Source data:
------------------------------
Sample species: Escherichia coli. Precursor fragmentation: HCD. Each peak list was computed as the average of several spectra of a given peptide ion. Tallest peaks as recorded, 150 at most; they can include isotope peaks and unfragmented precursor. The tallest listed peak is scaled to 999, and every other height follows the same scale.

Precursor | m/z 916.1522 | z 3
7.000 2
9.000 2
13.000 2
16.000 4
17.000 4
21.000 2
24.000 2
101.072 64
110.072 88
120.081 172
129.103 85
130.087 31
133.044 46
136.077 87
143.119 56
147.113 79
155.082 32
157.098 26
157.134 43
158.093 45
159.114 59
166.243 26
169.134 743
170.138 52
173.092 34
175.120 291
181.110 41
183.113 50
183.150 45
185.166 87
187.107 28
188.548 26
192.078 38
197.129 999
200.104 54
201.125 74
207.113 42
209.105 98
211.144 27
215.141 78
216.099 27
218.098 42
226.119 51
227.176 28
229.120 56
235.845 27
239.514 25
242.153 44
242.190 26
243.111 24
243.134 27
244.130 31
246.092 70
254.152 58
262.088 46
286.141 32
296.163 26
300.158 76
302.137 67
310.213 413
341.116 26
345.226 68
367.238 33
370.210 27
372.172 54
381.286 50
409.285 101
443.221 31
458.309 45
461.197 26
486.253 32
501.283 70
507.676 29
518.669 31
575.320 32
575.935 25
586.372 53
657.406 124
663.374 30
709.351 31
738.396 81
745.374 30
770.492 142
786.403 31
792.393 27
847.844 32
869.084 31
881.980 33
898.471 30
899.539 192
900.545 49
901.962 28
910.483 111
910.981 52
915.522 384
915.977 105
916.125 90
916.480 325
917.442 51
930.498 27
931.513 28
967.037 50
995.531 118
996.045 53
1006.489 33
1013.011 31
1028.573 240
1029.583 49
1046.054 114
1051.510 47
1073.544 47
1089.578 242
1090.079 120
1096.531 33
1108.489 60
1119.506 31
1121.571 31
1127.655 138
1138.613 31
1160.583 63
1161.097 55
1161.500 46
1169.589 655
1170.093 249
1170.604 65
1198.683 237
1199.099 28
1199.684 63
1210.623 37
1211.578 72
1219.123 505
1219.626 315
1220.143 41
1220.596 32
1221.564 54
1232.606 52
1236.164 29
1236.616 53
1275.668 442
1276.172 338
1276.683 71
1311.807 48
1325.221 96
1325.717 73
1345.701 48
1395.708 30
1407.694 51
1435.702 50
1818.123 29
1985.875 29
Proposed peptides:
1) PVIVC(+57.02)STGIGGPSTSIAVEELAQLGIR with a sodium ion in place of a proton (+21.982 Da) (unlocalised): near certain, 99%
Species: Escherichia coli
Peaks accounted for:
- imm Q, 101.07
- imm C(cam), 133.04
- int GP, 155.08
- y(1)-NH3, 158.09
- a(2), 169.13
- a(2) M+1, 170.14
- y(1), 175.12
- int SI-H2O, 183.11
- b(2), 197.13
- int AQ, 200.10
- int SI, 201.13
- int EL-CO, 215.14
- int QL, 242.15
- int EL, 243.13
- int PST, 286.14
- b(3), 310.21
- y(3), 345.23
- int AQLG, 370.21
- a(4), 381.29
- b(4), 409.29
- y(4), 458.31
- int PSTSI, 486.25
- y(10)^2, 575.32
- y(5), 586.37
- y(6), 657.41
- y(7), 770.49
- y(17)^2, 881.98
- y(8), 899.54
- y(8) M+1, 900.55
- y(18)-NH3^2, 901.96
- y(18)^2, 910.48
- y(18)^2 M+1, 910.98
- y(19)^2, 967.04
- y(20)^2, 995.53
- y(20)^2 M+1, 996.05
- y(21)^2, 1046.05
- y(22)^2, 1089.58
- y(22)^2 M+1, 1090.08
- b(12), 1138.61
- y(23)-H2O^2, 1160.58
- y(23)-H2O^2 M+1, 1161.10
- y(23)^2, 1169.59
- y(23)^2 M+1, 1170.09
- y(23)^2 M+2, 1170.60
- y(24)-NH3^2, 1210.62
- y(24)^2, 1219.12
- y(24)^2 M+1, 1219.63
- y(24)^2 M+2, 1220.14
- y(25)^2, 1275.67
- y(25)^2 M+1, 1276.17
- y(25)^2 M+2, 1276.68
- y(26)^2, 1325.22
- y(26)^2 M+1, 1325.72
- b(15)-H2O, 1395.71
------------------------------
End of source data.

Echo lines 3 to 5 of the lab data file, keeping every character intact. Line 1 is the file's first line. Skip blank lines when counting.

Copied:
7.000 2
9.000 2
13.000 2